Tasks

A task in QuarkTS, is a node concept that links together:

  • Program code performing specific task activities (callback function)
  • Execution interval (Time)
  • Number of execution (iterations)
  • Event-based data

Tasks perform certain functions, which could require periodic or one-time execution, update of specific variables, or waiting for specific events. Tasks also could be controlling specific hardware, or triggered by hardware interrupts.

For execution purposes, the tasks are linked into execution chains, which are processed by the scheduler in priority order.

Each task performs its function via a callback function. All Tasks are responsible for supporting cooperative multitasking by being “good neighbors”, i.e., running their callback methods quickly in a non-blocking way, and releasing control back to scheduler as soon as possible (returning).

Every task node, must be defined using the qTask_t data-type

qTask_t UserTask;
void UserTask_Callback(qEvent_t eventdata){
    /*
    TODO : Task code
    */
}

The task callback is defined as a function that returns void and takes a qEvent_t data structure as its only parameter (This input argument can be used to get event information).

Note: All the QuarkTS tasks must ensure their completion to return the CPU control back to the scheduler, otherwise, the scheduler will hold the execution-state for that task, preventing the activation of other tasks.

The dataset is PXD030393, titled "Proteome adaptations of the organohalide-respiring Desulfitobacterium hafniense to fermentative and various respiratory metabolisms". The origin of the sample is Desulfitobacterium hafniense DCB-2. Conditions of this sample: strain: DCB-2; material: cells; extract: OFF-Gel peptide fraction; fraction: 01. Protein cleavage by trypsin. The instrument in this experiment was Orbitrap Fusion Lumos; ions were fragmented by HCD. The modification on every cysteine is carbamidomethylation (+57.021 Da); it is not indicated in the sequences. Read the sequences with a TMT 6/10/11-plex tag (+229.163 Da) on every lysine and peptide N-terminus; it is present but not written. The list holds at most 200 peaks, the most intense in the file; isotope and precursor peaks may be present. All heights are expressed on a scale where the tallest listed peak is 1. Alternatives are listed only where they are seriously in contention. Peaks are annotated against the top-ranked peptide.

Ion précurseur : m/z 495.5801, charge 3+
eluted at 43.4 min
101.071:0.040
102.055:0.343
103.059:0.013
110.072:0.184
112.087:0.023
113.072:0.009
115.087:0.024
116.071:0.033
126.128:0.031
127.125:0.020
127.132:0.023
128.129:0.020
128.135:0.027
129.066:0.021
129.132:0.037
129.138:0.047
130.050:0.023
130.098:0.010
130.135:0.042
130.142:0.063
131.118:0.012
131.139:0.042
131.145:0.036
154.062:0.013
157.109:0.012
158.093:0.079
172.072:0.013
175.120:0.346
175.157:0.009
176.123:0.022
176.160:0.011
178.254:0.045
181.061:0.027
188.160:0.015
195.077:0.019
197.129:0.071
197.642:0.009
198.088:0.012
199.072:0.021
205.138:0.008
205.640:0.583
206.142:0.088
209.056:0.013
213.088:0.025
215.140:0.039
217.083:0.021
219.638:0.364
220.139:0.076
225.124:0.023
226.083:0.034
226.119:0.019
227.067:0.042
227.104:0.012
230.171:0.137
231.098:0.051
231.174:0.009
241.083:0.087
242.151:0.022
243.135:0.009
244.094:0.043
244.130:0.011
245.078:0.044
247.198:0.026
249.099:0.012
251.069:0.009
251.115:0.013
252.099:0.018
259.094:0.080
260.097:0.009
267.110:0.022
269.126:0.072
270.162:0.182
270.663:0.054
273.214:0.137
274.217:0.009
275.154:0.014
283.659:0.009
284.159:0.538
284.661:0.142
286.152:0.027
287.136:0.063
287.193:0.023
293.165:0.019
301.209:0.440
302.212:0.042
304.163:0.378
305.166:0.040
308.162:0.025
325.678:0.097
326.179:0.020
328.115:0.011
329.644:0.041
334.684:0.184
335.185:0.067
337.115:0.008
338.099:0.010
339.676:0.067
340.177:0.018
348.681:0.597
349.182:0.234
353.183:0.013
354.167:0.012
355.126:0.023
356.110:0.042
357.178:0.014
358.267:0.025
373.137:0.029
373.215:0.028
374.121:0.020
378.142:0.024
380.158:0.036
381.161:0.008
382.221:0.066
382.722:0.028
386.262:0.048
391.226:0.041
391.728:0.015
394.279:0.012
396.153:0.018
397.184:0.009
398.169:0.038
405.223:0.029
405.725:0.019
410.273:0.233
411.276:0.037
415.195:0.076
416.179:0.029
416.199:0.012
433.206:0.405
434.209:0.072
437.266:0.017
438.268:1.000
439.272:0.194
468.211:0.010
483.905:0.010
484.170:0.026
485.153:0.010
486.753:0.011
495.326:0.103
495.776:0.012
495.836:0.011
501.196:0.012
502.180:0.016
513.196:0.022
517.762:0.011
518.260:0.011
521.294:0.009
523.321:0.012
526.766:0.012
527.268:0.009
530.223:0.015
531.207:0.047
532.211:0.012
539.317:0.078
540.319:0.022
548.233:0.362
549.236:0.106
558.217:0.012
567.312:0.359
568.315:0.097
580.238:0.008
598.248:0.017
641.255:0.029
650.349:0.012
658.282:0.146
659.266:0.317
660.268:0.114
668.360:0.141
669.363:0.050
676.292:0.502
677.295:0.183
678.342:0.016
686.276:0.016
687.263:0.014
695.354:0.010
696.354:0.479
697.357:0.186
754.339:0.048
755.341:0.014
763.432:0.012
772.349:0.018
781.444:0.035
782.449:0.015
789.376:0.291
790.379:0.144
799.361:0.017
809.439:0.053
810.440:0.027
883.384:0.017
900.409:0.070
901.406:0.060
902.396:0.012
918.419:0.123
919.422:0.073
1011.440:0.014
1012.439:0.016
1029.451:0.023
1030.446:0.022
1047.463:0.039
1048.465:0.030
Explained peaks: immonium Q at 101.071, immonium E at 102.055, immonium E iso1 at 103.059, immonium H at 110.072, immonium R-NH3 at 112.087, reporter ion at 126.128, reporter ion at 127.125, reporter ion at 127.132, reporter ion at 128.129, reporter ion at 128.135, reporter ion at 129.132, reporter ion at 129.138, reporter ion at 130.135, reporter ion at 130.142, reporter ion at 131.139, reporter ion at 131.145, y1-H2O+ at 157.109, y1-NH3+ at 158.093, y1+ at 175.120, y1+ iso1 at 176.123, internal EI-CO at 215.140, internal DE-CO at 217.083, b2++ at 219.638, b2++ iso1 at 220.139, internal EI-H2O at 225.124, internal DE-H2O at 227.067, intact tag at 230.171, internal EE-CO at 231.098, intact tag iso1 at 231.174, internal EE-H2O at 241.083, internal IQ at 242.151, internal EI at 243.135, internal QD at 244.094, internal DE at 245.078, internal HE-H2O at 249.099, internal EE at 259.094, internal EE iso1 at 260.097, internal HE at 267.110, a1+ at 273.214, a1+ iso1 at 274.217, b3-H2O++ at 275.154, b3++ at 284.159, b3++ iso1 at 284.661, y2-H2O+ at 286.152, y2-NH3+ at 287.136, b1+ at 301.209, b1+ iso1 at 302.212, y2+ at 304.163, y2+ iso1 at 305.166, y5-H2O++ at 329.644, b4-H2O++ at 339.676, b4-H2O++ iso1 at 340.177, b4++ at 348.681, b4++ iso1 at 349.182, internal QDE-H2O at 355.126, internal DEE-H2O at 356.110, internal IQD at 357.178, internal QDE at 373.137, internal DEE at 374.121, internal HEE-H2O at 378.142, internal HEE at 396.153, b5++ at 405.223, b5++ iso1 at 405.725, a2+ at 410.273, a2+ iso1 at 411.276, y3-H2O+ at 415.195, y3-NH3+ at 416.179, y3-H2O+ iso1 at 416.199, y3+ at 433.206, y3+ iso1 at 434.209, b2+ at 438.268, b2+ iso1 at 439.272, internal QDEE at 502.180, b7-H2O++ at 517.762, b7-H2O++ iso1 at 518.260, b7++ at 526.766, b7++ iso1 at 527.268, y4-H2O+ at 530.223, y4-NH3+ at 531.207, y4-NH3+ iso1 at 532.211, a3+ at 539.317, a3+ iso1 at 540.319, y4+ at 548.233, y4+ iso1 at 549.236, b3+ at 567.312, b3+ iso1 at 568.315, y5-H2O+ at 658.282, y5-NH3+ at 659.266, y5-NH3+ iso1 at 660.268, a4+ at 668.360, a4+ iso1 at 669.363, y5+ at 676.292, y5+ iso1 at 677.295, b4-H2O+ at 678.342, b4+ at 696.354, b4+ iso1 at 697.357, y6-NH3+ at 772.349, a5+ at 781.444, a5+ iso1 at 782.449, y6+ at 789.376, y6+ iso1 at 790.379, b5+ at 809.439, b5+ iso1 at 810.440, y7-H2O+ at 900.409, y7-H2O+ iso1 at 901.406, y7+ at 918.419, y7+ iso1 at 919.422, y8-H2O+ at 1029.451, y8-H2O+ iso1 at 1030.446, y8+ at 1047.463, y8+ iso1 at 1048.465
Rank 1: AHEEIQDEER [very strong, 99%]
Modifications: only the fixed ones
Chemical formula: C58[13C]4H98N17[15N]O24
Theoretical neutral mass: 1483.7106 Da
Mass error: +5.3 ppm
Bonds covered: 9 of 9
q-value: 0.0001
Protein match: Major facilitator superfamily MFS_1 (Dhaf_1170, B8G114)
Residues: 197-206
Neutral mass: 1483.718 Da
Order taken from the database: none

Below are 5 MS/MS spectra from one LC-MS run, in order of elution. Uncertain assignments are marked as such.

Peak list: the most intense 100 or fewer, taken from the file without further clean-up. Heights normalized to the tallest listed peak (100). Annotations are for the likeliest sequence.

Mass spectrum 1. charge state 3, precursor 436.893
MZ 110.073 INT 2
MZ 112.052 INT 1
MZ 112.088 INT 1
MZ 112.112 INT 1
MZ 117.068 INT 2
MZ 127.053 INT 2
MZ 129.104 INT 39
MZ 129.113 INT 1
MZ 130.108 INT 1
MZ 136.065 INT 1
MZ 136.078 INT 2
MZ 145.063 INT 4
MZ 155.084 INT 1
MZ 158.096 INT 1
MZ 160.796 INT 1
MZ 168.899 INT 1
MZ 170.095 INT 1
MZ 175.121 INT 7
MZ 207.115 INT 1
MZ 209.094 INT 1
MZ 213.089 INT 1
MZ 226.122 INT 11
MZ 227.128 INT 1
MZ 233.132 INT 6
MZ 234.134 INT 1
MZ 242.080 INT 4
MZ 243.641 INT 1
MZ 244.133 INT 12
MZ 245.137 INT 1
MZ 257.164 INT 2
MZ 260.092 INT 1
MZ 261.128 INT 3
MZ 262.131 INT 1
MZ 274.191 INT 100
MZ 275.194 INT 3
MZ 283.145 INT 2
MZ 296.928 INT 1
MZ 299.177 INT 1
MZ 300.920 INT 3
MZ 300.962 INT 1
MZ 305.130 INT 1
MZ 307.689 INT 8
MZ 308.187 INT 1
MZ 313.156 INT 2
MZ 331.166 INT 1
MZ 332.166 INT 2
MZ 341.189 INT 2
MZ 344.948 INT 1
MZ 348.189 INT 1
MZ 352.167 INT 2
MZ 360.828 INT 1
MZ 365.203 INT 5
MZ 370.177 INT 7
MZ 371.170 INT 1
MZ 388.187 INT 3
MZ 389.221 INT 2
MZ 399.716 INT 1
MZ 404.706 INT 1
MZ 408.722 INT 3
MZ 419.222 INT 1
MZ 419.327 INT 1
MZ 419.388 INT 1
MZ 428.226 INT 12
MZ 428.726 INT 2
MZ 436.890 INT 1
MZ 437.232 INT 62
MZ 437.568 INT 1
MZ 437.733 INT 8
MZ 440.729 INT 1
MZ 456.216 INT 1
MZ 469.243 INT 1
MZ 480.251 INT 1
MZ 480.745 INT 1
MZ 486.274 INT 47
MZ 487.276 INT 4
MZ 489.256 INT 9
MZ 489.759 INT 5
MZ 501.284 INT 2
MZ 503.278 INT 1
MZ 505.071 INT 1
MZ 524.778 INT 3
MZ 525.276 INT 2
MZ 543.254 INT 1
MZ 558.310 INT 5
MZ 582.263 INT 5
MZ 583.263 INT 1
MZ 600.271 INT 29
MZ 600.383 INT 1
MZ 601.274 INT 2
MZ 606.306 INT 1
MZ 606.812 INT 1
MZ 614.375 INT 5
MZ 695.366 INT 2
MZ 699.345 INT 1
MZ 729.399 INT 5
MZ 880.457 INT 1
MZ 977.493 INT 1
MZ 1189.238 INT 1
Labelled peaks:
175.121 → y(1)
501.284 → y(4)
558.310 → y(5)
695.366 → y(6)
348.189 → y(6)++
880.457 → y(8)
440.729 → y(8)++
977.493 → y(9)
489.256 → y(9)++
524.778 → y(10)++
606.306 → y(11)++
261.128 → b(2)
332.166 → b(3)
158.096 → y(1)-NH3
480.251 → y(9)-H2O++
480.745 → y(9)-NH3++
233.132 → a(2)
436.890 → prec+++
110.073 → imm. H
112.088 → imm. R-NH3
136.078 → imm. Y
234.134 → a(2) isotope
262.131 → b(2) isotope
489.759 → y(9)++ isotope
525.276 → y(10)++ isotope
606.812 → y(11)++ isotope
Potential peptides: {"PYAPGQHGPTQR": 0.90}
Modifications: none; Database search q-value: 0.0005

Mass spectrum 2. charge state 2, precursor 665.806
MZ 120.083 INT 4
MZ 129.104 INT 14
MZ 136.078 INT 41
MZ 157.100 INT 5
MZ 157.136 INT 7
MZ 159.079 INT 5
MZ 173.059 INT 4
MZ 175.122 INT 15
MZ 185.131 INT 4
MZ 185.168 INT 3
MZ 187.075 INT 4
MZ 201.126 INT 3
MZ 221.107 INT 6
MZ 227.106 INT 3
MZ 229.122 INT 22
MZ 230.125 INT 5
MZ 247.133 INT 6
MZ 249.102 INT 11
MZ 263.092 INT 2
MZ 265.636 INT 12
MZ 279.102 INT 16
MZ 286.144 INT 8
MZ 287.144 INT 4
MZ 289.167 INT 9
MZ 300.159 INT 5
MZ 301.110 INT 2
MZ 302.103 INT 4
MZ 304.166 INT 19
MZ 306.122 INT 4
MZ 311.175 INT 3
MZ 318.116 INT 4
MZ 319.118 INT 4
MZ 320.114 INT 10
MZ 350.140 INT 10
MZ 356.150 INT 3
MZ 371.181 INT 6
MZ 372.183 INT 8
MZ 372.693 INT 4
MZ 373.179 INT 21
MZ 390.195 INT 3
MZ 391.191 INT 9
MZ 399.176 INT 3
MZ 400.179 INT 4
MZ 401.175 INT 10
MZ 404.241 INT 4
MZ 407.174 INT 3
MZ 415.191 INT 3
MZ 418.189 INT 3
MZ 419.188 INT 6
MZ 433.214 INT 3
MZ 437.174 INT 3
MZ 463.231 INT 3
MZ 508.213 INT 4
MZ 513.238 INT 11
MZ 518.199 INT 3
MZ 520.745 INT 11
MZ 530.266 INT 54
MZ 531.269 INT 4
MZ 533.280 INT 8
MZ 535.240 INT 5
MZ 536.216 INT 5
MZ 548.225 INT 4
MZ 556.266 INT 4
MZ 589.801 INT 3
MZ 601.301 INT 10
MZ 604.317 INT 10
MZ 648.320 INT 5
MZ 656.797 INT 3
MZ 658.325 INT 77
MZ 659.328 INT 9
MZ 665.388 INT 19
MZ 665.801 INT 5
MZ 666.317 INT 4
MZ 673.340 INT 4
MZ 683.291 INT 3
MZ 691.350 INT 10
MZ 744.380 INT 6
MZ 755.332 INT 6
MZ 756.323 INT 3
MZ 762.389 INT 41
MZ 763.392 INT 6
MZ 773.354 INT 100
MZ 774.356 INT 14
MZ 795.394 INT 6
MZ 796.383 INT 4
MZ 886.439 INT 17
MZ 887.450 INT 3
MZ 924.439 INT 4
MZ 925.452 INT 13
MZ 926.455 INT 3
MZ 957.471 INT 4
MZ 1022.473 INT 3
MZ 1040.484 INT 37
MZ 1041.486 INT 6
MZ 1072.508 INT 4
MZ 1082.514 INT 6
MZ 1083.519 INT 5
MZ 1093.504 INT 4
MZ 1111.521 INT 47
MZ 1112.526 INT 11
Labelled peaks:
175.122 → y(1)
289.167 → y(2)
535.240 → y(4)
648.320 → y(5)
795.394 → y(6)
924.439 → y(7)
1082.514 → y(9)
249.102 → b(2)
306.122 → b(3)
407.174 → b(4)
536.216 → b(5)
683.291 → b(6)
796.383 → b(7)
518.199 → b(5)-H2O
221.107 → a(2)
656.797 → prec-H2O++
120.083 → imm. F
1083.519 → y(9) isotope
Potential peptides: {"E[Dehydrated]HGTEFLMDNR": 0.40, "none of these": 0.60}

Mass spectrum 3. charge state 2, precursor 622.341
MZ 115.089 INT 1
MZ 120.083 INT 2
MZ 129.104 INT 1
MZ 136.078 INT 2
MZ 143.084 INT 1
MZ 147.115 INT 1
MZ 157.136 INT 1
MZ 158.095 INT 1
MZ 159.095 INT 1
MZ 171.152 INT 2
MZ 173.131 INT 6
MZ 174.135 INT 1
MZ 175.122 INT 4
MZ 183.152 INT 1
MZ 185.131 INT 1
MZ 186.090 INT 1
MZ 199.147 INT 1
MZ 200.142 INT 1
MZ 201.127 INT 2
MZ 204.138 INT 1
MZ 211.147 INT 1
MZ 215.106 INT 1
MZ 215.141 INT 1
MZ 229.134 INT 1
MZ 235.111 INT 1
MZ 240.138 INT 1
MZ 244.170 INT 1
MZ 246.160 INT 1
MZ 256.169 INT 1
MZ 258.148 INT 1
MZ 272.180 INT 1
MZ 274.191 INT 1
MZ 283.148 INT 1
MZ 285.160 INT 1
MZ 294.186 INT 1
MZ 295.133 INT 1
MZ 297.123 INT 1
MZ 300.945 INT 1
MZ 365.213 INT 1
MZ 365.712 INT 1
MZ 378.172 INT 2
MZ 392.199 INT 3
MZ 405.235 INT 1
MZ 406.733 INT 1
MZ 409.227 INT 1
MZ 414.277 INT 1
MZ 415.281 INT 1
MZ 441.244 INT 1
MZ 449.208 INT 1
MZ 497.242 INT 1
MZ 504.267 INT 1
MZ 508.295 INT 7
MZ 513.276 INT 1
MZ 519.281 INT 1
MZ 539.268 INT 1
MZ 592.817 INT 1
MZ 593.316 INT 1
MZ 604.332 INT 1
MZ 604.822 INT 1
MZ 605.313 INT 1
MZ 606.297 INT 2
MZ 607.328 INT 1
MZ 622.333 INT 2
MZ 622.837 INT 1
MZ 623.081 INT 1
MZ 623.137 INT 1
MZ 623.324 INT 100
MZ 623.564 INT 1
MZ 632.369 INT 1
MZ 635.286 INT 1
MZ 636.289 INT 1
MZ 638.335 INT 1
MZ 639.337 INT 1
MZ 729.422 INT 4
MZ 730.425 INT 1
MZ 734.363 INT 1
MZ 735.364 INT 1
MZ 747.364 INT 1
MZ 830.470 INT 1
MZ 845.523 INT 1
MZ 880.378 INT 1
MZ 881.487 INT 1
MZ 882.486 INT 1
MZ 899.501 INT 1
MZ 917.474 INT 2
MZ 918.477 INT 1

Task states and scheduling rules

Task states are classified into the four below:

  • qWaiting : The task cannot run because the conditions for running are not in place. In other words, the task is waiting for the conditions for its execution to be met.
  • qReady : The task has completed preparations for running, but cannot run because a task with higher precedence is running.
  • qRunning : The task is currently being executed.
  • qSuspended : The task doesn‘t take part on what is goining on. Normally this state is taken after the qRunning state or when the task dont reach the qReady state.

Except for the Idle task, a task exists in one of this states. As the real-time embedded system runs, each task moves from one state to another, according to the logic of a simple finite state machine (FSM). Figure illustrates the typical FSM followed by QuarkTS for task execution states, with brief descriptions of state transitions.

Task management

QuarkTS assumes that none of the task does a block anywhere during the qRunning state. Based in the Round-robin fashion, each ready task runs in turn only from the linked list or the priority-queue, here, the priority parameter set its position in the list statically and in the queue in a dinamic way.